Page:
In the article that appears on pages 244–252 in the September/October 2008 issue of the journal, the following text should have been attributed to Stanley and Cheek (Can J Occup Ther. 2003;79(1):51–59). This error is noted in the online version of the article, which is available at www.hnpjournal.com.
Well-being is thus an important concept in the philosophy underpinning social support and the clinical practice on which it is built. It is important for those individuals who are part of the social support network addressing the needs of the elderly population to consider what understandings of well-being are in play in the way that they construct their practice and explore whether there is congruence between understandings of well-being held by health care practitioners and the clients with whom they deal. If the concept is not well understood and incongruence exists, then well-being may be an elusive goal of clinical practice. Health care professionals need to be clear about what well-being is, before they can effectively enable their clients to work toward it. Furthermore, given the increasing numbers of elder individuals, it is even more imperative to understand what well-being is for older people.45(p52)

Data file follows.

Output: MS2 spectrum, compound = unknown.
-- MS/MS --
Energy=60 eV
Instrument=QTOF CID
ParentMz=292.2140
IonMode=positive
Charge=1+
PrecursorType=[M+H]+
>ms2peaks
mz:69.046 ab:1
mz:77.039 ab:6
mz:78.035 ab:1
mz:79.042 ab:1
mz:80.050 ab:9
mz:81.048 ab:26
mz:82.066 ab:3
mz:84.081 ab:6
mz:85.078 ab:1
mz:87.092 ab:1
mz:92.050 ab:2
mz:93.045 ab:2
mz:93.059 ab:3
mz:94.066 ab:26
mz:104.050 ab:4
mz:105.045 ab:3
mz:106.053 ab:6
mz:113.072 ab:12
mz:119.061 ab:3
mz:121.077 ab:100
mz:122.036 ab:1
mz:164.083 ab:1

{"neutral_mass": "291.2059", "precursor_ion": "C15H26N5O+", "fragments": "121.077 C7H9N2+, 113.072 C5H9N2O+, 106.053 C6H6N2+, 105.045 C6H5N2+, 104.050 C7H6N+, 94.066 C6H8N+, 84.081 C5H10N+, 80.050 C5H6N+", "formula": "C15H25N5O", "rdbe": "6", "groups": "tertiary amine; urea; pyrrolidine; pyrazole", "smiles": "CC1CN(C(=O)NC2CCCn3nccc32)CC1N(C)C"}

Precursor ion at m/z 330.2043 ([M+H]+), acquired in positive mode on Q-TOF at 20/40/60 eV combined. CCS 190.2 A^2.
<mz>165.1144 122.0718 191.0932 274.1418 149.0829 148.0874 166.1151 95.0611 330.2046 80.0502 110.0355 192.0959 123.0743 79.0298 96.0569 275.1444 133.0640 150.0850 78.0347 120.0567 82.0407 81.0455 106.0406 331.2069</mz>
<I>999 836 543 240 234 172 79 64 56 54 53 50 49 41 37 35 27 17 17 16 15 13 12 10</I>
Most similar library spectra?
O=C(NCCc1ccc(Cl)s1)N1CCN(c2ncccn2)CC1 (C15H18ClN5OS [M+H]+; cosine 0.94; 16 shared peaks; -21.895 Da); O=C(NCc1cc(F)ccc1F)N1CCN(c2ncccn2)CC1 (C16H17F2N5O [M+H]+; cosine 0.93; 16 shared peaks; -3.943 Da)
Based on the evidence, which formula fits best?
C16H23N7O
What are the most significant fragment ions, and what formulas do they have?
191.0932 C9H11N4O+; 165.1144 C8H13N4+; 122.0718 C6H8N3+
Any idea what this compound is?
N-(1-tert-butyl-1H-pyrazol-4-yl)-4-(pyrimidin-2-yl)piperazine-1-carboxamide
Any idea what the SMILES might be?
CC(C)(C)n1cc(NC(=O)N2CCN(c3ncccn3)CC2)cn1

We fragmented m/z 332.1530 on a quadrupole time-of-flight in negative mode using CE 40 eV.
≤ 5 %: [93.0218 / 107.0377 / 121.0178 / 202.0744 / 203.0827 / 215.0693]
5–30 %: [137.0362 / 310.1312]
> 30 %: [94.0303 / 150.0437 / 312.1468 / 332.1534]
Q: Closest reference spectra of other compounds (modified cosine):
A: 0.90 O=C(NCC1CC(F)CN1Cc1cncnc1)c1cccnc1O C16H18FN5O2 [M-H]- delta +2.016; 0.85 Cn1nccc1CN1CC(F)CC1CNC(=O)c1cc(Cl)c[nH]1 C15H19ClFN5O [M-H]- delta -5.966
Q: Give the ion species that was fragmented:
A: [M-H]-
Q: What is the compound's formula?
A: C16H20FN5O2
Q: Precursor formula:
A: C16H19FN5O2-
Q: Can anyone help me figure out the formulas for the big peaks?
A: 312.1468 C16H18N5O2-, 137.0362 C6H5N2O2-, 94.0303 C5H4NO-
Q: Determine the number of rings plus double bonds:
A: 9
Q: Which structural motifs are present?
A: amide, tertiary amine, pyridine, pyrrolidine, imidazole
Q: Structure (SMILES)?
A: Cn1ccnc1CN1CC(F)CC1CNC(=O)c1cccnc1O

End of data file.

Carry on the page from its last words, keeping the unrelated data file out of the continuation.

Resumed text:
1. Kiefer RA. An integrative review of the concept of well-being. Holist Nurs Pract. 2008; 22(5):244–252.